WASHINGTON-The Federal Reserve has reported that overall U.S. industrial production rose a strong 0.6 percent in March, capping a strong first quarter. However, David Huether, chief economist with the National Association of Manufacturers, warns that activity may cool off as the year progresses.
"With manufacturing production having surged at a 9.5 percent annual growth rate in the fourth quarter, we've clearly seen a turnaround from the first half of 2005 when we were averaging less than 2 percent growth," Huether says. "But, with gasoline prices on the rise again, consumer spending should moderate in the second quarter."
Huether adds that the Federal Reserve's string of recent interest rate increases has already worked to remove significant stimulus from the economy.
With regard to recent growth, Huether says the biggest March gains came in machinery, motor vehicles and apparel products. "It's...noteworthy that first quarter nondurable manufacturing production actually beat durable output for the first time since the current recovery began," Huether says. "The nondurables leading the way with double-digit growth included apparel, printing products, and petroleum and coal products."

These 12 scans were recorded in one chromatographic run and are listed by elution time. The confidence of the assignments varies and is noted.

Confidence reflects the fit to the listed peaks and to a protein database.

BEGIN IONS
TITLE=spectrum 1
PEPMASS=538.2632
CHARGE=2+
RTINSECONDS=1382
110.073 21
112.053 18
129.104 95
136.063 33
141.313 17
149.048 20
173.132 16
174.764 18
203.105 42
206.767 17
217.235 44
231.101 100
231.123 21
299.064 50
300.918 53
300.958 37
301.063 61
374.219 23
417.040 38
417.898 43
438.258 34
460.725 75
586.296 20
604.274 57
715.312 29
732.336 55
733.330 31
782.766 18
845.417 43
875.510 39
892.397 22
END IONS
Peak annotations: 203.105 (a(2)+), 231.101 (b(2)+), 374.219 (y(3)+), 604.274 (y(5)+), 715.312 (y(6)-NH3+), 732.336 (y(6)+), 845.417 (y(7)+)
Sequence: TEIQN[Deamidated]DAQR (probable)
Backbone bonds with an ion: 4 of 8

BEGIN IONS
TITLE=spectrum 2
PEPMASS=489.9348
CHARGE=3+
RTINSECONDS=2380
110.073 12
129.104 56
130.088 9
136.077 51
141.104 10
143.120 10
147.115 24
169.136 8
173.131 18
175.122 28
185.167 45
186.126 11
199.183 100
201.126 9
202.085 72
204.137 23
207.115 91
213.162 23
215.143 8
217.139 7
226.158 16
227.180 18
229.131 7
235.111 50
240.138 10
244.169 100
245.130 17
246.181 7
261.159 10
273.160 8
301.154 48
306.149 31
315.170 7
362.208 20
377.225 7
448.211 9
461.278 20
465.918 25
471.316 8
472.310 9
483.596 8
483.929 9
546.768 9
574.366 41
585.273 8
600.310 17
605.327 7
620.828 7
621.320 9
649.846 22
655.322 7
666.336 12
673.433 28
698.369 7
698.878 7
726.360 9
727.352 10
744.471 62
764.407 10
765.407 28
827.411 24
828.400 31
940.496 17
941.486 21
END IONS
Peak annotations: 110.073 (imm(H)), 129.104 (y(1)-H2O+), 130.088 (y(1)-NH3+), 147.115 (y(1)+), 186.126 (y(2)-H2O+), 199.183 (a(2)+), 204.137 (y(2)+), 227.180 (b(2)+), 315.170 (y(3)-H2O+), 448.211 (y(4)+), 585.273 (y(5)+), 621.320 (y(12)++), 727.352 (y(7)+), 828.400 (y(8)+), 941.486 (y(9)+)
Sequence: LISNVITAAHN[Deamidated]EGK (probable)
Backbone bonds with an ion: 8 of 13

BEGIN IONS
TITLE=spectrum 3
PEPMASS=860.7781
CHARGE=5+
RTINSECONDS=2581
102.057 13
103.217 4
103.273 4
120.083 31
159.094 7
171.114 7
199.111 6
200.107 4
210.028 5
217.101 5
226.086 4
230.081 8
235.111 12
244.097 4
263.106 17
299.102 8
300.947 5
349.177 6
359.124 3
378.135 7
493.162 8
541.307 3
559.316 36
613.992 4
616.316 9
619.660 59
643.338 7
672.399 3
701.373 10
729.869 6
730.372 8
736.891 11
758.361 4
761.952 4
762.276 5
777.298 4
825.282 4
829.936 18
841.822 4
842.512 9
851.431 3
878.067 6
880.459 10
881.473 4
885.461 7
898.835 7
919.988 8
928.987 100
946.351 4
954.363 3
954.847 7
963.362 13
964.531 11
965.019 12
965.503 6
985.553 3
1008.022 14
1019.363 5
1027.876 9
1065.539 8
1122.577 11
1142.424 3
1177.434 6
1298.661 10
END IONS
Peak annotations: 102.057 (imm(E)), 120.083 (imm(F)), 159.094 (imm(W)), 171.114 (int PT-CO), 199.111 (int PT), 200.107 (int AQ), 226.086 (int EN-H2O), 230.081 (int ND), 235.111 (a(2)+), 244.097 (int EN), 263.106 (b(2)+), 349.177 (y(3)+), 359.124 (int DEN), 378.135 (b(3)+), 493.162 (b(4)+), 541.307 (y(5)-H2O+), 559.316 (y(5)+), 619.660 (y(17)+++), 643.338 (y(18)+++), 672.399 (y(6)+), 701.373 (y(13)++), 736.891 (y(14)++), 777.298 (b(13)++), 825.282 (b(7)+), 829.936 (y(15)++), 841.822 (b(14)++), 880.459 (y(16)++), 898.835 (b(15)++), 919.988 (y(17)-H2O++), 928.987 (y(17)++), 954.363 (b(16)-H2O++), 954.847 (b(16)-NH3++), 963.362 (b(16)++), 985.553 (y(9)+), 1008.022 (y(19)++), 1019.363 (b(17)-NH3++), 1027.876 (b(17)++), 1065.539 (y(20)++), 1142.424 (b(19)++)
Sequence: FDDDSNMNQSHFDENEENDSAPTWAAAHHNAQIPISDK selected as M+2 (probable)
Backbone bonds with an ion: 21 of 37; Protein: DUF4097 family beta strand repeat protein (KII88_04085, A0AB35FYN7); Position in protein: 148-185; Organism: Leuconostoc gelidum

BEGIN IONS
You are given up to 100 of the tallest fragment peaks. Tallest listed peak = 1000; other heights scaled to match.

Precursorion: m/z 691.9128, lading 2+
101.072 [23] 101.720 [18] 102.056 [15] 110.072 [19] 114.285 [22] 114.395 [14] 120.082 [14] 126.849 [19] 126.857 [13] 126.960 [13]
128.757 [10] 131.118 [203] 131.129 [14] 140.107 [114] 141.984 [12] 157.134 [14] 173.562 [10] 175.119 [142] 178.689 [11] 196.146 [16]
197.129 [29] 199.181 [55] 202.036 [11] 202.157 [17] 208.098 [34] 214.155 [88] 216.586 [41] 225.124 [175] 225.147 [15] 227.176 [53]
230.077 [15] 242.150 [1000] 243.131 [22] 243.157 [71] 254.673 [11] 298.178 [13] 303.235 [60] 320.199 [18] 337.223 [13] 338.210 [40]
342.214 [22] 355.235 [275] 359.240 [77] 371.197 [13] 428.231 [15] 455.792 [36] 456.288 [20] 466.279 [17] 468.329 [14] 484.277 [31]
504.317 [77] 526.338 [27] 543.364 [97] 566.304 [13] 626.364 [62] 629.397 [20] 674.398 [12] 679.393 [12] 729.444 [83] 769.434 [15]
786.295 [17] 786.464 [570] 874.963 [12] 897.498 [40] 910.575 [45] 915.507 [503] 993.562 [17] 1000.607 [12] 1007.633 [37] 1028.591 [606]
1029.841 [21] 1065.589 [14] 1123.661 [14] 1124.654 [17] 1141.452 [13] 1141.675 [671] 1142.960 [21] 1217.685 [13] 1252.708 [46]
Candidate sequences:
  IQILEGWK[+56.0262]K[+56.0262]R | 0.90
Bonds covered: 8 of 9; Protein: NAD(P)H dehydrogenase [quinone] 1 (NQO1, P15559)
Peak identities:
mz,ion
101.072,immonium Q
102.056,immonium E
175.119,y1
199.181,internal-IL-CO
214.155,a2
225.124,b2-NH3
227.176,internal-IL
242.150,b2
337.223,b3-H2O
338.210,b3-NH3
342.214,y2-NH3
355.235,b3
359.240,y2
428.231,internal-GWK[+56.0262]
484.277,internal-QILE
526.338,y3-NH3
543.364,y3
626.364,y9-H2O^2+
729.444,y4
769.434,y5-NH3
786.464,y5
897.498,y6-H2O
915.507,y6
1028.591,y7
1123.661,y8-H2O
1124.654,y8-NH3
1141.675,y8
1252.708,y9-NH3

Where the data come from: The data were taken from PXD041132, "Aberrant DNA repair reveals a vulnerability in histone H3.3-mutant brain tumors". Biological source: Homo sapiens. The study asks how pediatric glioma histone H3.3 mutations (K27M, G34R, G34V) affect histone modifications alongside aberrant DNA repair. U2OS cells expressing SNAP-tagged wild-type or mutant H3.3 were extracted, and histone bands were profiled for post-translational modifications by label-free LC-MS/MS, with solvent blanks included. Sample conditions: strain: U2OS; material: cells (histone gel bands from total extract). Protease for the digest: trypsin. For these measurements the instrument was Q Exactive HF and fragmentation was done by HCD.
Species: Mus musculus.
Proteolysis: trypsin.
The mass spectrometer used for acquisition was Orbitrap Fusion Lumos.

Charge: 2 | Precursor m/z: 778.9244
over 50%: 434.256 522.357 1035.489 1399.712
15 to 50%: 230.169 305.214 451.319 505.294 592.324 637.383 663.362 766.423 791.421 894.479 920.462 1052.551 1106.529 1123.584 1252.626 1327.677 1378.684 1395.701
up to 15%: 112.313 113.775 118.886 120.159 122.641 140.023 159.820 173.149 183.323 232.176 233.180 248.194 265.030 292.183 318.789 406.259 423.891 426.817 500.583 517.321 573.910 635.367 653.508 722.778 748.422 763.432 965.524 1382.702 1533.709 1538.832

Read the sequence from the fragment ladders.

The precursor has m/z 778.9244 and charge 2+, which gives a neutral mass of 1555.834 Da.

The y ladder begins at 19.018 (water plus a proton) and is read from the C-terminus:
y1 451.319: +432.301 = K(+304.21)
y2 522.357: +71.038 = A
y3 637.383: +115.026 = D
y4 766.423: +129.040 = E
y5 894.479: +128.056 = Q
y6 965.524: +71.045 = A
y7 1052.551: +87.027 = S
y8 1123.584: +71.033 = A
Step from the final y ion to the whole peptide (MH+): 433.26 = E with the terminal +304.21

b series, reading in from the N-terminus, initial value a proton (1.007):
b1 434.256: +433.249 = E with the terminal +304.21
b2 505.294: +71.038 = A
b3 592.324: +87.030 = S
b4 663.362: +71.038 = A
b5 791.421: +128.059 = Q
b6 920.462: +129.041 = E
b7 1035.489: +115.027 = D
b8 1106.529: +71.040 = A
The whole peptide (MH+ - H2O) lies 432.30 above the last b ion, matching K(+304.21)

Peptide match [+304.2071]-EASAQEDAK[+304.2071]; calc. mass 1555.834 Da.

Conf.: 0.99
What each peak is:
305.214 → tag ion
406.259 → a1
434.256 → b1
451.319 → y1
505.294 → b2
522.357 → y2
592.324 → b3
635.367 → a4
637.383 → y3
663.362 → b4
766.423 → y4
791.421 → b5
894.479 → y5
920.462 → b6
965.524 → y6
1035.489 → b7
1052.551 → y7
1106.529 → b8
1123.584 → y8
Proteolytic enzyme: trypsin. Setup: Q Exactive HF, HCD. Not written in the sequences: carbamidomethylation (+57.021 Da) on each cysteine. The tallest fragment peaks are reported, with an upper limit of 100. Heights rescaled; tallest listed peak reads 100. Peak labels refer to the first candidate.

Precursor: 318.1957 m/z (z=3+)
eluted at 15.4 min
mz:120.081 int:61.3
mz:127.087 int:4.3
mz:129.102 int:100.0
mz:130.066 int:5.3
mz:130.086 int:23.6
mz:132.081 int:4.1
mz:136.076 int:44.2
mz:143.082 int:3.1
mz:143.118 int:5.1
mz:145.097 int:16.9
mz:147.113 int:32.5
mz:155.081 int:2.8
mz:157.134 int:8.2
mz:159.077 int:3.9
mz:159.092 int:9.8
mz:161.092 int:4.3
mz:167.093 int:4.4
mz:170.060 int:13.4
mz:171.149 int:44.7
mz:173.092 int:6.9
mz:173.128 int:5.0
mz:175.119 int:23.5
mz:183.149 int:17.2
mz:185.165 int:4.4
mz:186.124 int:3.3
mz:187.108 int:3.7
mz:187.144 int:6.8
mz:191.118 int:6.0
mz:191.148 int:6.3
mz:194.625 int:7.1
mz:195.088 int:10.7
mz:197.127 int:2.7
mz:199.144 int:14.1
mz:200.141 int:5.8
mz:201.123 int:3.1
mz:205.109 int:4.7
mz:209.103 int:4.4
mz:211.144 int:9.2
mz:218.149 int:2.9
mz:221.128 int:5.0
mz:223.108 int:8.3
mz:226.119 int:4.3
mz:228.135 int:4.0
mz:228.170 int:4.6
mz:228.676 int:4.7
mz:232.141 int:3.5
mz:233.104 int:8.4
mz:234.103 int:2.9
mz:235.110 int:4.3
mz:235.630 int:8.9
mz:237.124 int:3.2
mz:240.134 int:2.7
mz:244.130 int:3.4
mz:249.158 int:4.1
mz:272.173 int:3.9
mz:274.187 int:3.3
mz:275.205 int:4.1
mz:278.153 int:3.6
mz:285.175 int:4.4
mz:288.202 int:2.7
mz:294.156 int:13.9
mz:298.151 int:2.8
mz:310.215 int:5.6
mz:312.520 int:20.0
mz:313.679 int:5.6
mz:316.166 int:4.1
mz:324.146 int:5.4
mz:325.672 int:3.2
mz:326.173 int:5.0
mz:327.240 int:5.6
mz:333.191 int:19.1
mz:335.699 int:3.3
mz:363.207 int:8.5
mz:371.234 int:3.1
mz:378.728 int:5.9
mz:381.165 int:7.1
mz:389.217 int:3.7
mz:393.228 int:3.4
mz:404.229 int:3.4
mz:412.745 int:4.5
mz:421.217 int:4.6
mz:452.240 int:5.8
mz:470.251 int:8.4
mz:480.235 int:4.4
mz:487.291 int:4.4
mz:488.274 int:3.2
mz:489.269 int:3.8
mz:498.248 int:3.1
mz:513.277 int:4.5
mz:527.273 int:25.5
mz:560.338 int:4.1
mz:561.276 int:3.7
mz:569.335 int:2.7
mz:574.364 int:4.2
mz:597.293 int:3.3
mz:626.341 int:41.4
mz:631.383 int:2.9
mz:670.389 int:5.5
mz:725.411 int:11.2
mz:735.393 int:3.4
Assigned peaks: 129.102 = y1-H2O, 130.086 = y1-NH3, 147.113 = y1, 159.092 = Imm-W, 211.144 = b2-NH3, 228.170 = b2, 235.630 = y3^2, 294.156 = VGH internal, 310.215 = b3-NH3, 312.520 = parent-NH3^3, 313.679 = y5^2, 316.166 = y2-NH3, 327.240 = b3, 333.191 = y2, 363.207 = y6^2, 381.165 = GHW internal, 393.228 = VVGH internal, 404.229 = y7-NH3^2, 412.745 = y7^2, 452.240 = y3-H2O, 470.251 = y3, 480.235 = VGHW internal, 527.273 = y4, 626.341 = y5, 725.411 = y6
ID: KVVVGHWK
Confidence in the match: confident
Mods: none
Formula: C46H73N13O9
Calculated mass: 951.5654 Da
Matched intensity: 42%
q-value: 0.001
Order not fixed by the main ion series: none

Huether attributes this "atypical" pattern to the rebuilding of petrochemical manufacturing along the Gulf Coast and an "energetic bounce in consumer spending" spurred by mild weather and lower-than-expected heating bills.
"Though the Fed is expected to raise rates again next month, it should be wary of further increases absent clear signs of an overheating economy," Huether says.